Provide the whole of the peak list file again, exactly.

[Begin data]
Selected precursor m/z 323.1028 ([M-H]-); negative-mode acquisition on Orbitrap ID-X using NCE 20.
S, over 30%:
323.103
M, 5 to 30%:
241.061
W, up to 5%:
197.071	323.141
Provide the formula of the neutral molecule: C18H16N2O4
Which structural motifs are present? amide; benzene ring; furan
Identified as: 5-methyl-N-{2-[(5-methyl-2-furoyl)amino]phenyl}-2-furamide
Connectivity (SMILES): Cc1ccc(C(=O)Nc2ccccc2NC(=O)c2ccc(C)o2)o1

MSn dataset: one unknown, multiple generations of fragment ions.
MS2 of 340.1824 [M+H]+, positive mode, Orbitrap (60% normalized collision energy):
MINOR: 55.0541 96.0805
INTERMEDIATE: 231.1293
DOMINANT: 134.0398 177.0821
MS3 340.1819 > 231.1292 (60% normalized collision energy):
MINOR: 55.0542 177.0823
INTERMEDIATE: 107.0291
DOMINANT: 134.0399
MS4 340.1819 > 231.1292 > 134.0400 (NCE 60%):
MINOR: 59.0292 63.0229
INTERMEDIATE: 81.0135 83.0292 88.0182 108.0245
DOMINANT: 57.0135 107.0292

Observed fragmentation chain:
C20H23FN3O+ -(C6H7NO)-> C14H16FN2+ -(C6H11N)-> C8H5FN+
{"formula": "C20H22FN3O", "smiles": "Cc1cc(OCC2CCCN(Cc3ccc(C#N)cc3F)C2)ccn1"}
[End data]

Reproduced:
Selected precursor m/z 323.1028 ([M-H]-); negative-mode acquisition on Orbitrap ID-X using NCE 20.
S, over 30%:
323.103
M, 5 to 30%:
241.061
W, up to 5%:
197.071	323.141
Provide the formula of the neutral molecule: C18H16N2O4
Which structural motifs are present? amide; benzene ring; furan
Identified as: 5-methyl-N-{2-[(5-methyl-2-furoyl)amino]phenyl}-2-furamide
Connectivity (SMILES): Cc1ccc(C(=O)Nc2ccccc2NC(=O)c2ccc(C)o2)o1

MSn dataset: one unknown, multiple generations of fragment ions.
MS2 of 340.1824 [M+H]+, positive mode, Orbitrap (60% normalized collision energy):
MINOR: 55.0541 96.0805
INTERMEDIATE: 231.1293
DOMINANT: 134.0398 177.0821
MS3 340.1819 > 231.1292 (60% normalized collision energy):
MINOR: 55.0542 177.0823
INTERMEDIATE: 107.0291
DOMINANT: 134.0399
MS4 340.1819 > 231.1292 > 134.0400 (NCE 60%):
MINOR: 59.0292 63.0229
INTERMEDIATE: 81.0135 83.0292 88.0182 108.0245
DOMINANT: 57.0135 107.0292

Observed fragmentation chain:
C20H23FN3O+ -(C6H7NO)-> C14H16FN2+ -(C6H11N)-> C8H5FN+
{"formula": "C20H22FN3O", "smiles": "Cc1cc(OCC2CCCN(Cc3ccc(C#N)cc3F)C2)ccn1"}